How the Championship can still secure a promotion place

League Express editor MARTYN SADLER proposes a solution to the dilemma of how the Championship clubs can still enjoy promotion to the Super League this year.

Today the non-Super League clubs are holding a meeting at which they expect to thrash out whether their season will continue, or whether it will be abandoned, starting up again in 2021.

There is a strong divergence of opinion, apparently, with some clubs, such as Leigh and Featherstone, desperate to get the season underway again, even if it means playing behind closed doors. Leigh owner Derek Beaumont invested heavily in a squad that could gain promotion, and naturally he wants to gain the benefit of his investment. But some clubs point out that they would lose a lot of money by playing behind closed doors, because income from attendances is vital to them.

The RFL is the piggy in the middle of this particular argument and it looks very difficult for it to come up with a solution that will satisfy both sides.

On the other side of the ledger, I think we all have to accept that there will be no relegation from Super League this year. I simply can’t see how that could happen. Any club threatened with relegation after a truncated season could quite easily resort to legal action to contest its demotion, and it would almost certainly succeed.

So the question then is, could the RFL create any situation in which it could actually promote a club from the Championship?

Of course to promote one team from the Championship would then result in there being 13 teams in the Super League, which inevitably creates its own problems. It would probably kill any prospect of a Magic Weekend next season and it would create problems in deciding how to share up the broadcasting income from the Sky contract. The twelve teams currently in Super League wouldn’t want to share their income with a newcomer.

It reminds me of the situation when Wakefield were promoted to Super League at the end of 1998 and they were prevented from having a full share of the Sky money then, as the Super League expanded from twelve to 14 clubs, while the newly formed Gateshead Thunder also didn’t receive its full quotient of broadcasting money.

That shouldn’t be allowed to happen again.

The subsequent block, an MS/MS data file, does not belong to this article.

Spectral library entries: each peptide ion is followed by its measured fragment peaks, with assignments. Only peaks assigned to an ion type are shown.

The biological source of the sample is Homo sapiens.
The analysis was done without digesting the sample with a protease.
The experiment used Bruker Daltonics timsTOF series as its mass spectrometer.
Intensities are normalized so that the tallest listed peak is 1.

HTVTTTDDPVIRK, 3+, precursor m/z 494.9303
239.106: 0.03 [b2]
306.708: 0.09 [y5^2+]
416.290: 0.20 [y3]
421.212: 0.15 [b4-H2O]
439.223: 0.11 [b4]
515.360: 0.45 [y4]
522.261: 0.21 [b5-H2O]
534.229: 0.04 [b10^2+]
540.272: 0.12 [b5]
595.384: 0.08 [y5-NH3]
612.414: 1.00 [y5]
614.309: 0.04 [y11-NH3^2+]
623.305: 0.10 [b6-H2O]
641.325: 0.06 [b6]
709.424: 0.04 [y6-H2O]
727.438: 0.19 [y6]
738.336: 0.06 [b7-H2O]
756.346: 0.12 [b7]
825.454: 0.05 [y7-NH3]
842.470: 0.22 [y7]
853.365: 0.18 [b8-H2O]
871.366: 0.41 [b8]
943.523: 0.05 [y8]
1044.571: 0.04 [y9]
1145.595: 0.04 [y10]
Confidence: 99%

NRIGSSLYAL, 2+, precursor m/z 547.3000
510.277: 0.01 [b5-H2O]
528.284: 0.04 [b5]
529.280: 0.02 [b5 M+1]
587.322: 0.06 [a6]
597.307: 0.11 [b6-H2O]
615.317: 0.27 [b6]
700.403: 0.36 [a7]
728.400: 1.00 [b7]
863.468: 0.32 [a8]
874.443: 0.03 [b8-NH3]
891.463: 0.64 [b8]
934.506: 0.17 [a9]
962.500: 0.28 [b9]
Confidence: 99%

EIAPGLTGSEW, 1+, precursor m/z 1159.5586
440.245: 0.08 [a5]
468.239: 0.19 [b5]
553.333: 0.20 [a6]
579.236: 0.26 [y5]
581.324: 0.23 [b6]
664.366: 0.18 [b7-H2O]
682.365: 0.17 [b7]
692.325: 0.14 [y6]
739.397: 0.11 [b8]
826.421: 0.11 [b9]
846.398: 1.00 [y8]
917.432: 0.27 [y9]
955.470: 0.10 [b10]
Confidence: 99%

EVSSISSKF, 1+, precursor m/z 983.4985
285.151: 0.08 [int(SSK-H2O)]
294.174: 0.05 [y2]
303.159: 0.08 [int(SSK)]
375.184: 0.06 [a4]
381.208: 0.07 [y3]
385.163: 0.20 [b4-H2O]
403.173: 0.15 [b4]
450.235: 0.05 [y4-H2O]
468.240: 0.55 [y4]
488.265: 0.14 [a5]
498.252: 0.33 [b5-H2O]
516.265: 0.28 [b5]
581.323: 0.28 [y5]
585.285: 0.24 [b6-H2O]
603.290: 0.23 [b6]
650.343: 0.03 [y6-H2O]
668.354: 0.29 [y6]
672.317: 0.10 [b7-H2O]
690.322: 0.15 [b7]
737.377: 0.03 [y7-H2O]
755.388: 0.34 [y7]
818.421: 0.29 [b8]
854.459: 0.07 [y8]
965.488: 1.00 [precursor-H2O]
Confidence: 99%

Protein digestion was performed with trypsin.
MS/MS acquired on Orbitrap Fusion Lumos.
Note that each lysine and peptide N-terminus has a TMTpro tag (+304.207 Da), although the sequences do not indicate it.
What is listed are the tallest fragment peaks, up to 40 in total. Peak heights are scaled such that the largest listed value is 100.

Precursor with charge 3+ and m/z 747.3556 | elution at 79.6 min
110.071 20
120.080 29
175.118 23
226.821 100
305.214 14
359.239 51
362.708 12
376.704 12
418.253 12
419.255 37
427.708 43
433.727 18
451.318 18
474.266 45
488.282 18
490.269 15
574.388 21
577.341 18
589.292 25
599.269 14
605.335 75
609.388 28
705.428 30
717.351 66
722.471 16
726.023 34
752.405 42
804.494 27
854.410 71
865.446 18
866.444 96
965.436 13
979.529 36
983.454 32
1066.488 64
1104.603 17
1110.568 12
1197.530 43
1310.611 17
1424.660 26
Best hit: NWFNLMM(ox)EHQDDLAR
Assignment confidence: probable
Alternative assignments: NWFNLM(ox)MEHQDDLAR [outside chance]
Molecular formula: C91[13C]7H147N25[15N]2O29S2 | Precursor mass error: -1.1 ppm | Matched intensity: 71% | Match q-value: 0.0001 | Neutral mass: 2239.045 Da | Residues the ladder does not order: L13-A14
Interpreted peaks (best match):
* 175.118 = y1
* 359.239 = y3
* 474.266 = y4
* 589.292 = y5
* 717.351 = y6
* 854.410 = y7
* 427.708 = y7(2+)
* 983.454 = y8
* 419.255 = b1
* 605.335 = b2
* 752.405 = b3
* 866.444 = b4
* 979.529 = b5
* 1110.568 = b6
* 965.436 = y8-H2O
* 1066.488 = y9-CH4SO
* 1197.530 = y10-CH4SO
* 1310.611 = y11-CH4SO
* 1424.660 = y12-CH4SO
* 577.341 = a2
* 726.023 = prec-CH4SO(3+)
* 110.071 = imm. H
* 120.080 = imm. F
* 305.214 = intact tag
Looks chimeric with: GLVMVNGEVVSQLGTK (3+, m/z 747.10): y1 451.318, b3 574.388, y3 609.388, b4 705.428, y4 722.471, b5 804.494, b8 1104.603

But if there is still going to be promotion this year, maybe the RFL should organise a mini-league made up just of those clubs who would like to carry on playing, even if it’s behind closed doors. The clubs that would want to go down this route would obviously be those with a realistic chance of gaining promotion. That would probably include Toulouse, Leigh, Featherstone, London Broncos and, perhaps, Bradford Bulls and Widnes.

The clubs that don’t rate their own chances of gaining promotion wouldn’t have to take part.

In a truncated league of six clubs, the results from earlier in the season would be allowed to stand and the winner, and promoted club, would be the one that finishes on top of the table. There would be no need for play-offs to decide the Champions.

The teams could play three games each week at a single venue. And they wouldn’t have to play more than one game per week, so they could play at weekends and that wouldn’t be a problem for part-time players.

The beauty of this is that it would only involve the clubs that really want to battle for promotion and are prepared to go the extra mile in order to be able to do so.

With six clubs involved it would be an exciting competition.

Of course the promotion of one club from the Championship into Super League would leave one place open in the Championship for a club to be promoted from League 1.

So how about something similar in that competition for its most ambitious clubs.

This article was adapted from Martyn Sadler’s column in this week’s League Express. Read his ‘Talking Rugby League’ column every Monday morning.